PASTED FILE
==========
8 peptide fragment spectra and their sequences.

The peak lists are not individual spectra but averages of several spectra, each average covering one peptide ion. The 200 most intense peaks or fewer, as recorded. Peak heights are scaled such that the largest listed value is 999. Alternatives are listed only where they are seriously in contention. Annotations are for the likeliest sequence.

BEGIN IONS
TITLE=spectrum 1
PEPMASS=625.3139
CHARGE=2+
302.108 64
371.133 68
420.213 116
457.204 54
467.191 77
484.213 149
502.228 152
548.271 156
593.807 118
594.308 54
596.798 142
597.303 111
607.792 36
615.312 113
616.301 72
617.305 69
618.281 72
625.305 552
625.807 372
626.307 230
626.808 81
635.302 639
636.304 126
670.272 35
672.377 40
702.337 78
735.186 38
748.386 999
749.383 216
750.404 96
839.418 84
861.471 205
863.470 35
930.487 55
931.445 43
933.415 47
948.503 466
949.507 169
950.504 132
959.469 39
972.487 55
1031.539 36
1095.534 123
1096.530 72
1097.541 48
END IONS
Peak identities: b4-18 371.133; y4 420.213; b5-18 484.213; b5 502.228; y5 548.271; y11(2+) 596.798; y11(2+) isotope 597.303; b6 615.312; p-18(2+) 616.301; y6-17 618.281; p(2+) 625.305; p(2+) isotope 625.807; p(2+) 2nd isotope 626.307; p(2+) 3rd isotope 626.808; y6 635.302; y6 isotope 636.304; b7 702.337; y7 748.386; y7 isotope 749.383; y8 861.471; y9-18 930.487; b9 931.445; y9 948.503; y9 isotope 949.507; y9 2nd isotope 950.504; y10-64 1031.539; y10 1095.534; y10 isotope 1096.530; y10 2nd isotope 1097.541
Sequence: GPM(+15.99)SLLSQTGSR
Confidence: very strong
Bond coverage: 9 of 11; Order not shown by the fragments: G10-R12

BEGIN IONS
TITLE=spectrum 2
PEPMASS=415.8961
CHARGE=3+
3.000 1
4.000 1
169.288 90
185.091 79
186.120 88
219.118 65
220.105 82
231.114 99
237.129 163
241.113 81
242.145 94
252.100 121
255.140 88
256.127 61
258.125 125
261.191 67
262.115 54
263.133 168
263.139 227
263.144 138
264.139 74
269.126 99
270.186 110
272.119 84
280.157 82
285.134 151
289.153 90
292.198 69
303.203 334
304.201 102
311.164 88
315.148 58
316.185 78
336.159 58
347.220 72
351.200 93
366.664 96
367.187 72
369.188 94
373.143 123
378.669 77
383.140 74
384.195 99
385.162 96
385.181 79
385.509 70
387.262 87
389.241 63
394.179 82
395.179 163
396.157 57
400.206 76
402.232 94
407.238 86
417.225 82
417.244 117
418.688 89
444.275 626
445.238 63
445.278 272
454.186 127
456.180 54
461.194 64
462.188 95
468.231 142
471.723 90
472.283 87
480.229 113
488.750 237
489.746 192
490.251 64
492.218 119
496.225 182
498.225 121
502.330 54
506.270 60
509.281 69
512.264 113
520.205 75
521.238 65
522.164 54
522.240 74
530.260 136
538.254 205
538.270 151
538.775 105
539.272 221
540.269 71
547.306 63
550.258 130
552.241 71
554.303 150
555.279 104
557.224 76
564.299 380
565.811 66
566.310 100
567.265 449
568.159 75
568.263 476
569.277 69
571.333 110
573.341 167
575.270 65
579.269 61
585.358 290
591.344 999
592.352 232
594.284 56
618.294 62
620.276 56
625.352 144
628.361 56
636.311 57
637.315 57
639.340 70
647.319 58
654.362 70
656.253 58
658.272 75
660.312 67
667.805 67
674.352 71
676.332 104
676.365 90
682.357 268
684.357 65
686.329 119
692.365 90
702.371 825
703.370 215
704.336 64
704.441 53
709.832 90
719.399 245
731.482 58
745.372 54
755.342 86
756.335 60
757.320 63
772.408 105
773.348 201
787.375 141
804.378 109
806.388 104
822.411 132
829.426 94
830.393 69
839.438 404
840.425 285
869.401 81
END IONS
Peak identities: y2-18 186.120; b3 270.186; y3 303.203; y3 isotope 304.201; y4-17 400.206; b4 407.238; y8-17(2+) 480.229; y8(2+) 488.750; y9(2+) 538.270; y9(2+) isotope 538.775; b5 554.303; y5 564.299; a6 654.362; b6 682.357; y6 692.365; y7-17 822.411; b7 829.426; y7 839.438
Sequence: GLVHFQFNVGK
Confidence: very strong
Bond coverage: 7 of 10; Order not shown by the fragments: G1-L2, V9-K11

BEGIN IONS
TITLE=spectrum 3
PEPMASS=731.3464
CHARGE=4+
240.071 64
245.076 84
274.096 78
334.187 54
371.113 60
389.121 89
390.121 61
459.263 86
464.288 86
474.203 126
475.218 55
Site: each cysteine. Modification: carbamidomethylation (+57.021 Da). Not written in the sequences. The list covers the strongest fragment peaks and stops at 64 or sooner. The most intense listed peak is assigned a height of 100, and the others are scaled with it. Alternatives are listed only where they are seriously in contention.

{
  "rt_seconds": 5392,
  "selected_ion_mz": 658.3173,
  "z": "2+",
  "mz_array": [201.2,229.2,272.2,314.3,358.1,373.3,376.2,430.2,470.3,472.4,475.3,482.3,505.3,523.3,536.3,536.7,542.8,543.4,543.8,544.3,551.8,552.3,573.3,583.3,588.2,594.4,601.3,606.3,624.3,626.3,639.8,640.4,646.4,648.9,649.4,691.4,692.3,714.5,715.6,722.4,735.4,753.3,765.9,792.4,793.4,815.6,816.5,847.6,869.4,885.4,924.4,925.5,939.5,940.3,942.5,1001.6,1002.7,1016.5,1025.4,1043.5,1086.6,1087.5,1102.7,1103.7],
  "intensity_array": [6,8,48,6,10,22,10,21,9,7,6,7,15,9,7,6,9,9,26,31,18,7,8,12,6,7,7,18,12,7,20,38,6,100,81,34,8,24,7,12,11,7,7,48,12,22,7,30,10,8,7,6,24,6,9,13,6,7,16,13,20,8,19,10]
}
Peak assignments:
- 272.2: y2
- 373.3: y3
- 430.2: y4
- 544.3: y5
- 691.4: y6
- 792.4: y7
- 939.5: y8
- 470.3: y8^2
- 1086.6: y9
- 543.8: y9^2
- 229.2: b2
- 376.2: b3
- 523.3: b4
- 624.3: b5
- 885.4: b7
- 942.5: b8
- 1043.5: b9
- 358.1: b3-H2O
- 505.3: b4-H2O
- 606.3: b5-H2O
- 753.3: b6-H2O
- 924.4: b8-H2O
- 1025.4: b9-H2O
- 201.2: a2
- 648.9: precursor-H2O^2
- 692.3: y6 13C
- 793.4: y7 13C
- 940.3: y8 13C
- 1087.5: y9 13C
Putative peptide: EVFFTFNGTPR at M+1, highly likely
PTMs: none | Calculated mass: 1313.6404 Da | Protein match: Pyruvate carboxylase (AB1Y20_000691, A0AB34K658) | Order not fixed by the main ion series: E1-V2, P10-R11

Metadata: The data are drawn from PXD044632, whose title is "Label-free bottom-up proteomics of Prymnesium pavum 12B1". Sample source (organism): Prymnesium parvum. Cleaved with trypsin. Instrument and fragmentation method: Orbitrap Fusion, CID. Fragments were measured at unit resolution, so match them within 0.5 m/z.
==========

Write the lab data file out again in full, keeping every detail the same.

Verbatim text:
8 peptide fragment spectra and their sequences.

The peak lists are not individual spectra but averages of several spectra, each average covering one peptide ion. The 200 most intense peaks or fewer, as recorded. Peak heights are scaled such that the largest listed value is 999. Alternatives are listed only where they are seriously in contention. Annotations are for the likeliest sequence.

BEGIN IONS
TITLE=spectrum 1
PEPMASS=625.3139
CHARGE=2+
302.108 64
371.133 68
420.213 116
457.204 54
467.191 77
484.213 149
502.228 152
548.271 156
593.807 118
594.308 54
596.798 142
597.303 111
607.792 36
615.312 113
616.301 72
617.305 69
618.281 72
625.305 552
625.807 372
626.307 230
626.808 81
635.302 639
636.304 126
670.272 35
672.377 40
702.337 78
735.186 38
748.386 999
749.383 216
750.404 96
839.418 84
861.471 205
863.470 35
930.487 55
931.445 43
933.415 47
948.503 466
949.507 169
950.504 132
959.469 39
972.487 55
1031.539 36
1095.534 123
1096.530 72
1097.541 48
END IONS
Peak identities: b4-18 371.133; y4 420.213; b5-18 484.213; b5 502.228; y5 548.271; y11(2+) 596.798; y11(2+) isotope 597.303; b6 615.312; p-18(2+) 616.301; y6-17 618.281; p(2+) 625.305; p(2+) isotope 625.807; p(2+) 2nd isotope 626.307; p(2+) 3rd isotope 626.808; y6 635.302; y6 isotope 636.304; b7 702.337; y7 748.386; y7 isotope 749.383; y8 861.471; y9-18 930.487; b9 931.445; y9 948.503; y9 isotope 949.507; y9 2nd isotope 950.504; y10-64 1031.539; y10 1095.534; y10 isotope 1096.530; y10 2nd isotope 1097.541
Sequence: GPM(+15.99)SLLSQTGSR
Confidence: very strong
Bond coverage: 9 of 11; Order not shown by the fragments: G10-R12

BEGIN IONS
TITLE=spectrum 2
PEPMASS=415.8961
CHARGE=3+
3.000 1
4.000 1
169.288 90
185.091 79
186.120 88
219.118 65
220.105 82
231.114 99
237.129 163
241.113 81
242.145 94
252.100 121
255.140 88
256.127 61
258.125 125
261.191 67
262.115 54
263.133 168
263.139 227
263.144 138
264.139 74
269.126 99
270.186 110
272.119 84
280.157 82
285.134 151
289.153 90
292.198 69
303.203 334
304.201 102
311.164 88
315.148 58
316.185 78
336.159 58
347.220 72
351.200 93
366.664 96
367.187 72
369.188 94
373.143 123
378.669 77
383.140 74
384.195 99
385.162 96
385.181 79
385.509 70
387.262 87
389.241 63
394.179 82
395.179 163
396.157 57
400.206 76
402.232 94
407.238 86
417.225 82
417.244 117
418.688 89
444.275 626
445.238 63
445.278 272
454.186 127
456.180 54
461.194 64
462.188 95
468.231 142
471.723 90
472.283 87
480.229 113
488.750 237
489.746 192
490.251 64
492.218 119
496.225 182
498.225 121
502.330 54
506.270 60
509.281 69
512.264 113
520.205 75
521.238 65
522.164 54
522.240 74
530.260 136
538.254 205
538.270 151
538.775 105
539.272 221
540.269 71
547.306 63
550.258 130
552.241 71
554.303 150
555.279 104
557.224 76
564.299 380
565.811 66
566.310 100
567.265 449
568.159 75
568.263 476
569.277 69
571.333 110
573.341 167
575.270 65
579.269 61
585.358 290
591.344 999
592.352 232
594.284 56
618.294 62
620.276 56
625.352 144
628.361 56
636.311 57
637.315 57
639.340 70
647.319 58
654.362 70
656.253 58
658.272 75
660.312 67
667.805 67
674.352 71
676.332 104
676.365 90
682.357 268
684.357 65
686.329 119
692.365 90
702.371 825
703.370 215
704.336 64
704.441 53
709.832 90
719.399 245
731.482 58
745.372 54
755.342 86
756.335 60
757.320 63
772.408 105
773.348 201
787.375 141
804.378 109
806.388 104
822.411 132
829.426 94
830.393 69
839.438 404
840.425 285
869.401 81
END IONS
Peak identities: y2-18 186.120; b3 270.186; y3 303.203; y3 isotope 304.201; y4-17 400.206; b4 407.238; y8-17(2+) 480.229; y8(2+) 488.750; y9(2+) 538.270; y9(2+) isotope 538.775; b5 554.303; y5 564.299; a6 654.362; b6 682.357; y6 692.365; y7-17 822.411; b7 829.426; y7 839.438
Sequence: GLVHFQFNVGK
Confidence: very strong
Bond coverage: 7 of 10; Order not shown by the fragments: G1-L2, V9-K11

BEGIN IONS
TITLE=spectrum 3
PEPMASS=731.3464
CHARGE=4+
240.071 64
245.076 84
274.096 78
334.187 54
371.113 60
389.121 89
390.121 61
459.263 86
464.288 86
474.203 126
475.218 55
Site: each cysteine. Modification: carbamidomethylation (+57.021 Da). Not written in the sequences. The list covers the strongest fragment peaks and stops at 64 or sooner. The most intense listed peak is assigned a height of 100, and the others are scaled with it. Alternatives are listed only where they are seriously in contention.

{
  "rt_seconds": 5392,
  "selected_ion_mz": 658.3173,
  "z": "2+",
  "mz_array": [201.2,229.2,272.2,314.3,358.1,373.3,376.2,430.2,470.3,472.4,475.3,482.3,505.3,523.3,536.3,536.7,542.8,543.4,543.8,544.3,551.8,552.3,573.3,583.3,588.2,594.4,601.3,606.3,624.3,626.3,639.8,640.4,646.4,648.9,649.4,691.4,692.3,714.5,715.6,722.4,735.4,753.3,765.9,792.4,793.4,815.6,816.5,847.6,869.4,885.4,924.4,925.5,939.5,940.3,942.5,1001.6,1002.7,1016.5,1025.4,1043.5,1086.6,1087.5,1102.7,1103.7],
  "intensity_array": [6,8,48,6,10,22,10,21,9,7,6,7,15,9,7,6,9,9,26,31,18,7,8,12,6,7,7,18,12,7,20,38,6,100,81,34,8,24,7,12,11,7,7,48,12,22,7,30,10,8,7,6,24,6,9,13,6,7,16,13,20,8,19,10]
}
Peak assignments:
- 272.2: y2
- 373.3: y3
- 430.2: y4
- 544.3: y5
- 691.4: y6
- 792.4: y7
- 939.5: y8
- 470.3: y8^2
- 1086.6: y9
- 543.8: y9^2
- 229.2: b2
- 376.2: b3
- 523.3: b4
- 624.3: b5
- 885.4: b7
- 942.5: b8
- 1043.5: b9
- 358.1: b3-H2O
- 505.3: b4-H2O
- 606.3: b5-H2O
- 753.3: b6-H2O
- 924.4: b8-H2O
- 1025.4: b9-H2O
- 201.2: a2
- 648.9: precursor-H2O^2
- 692.3: y6 13C
- 793.4: y7 13C
- 940.3: y8 13C
- 1087.5: y9 13C
Putative peptide: EVFFTFNGTPR at M+1, highly likely
PTMs: none | Calculated mass: 1313.6404 Da | Protein match: Pyruvate carboxylase (AB1Y20_000691, A0AB34K658) | Order not fixed by the main ion series: E1-V2, P10-R11

Metadata: The data are drawn from PXD044632, whose title is "Label-free bottom-up proteomics of Prymnesium pavum 12B1". Sample source (organism): Prymnesium parvum. Cleaved with trypsin. Instrument and fragmentation method: Orbitrap Fusion, CID. Fragments were measured at unit resolution, so match them within 0.5 m/z.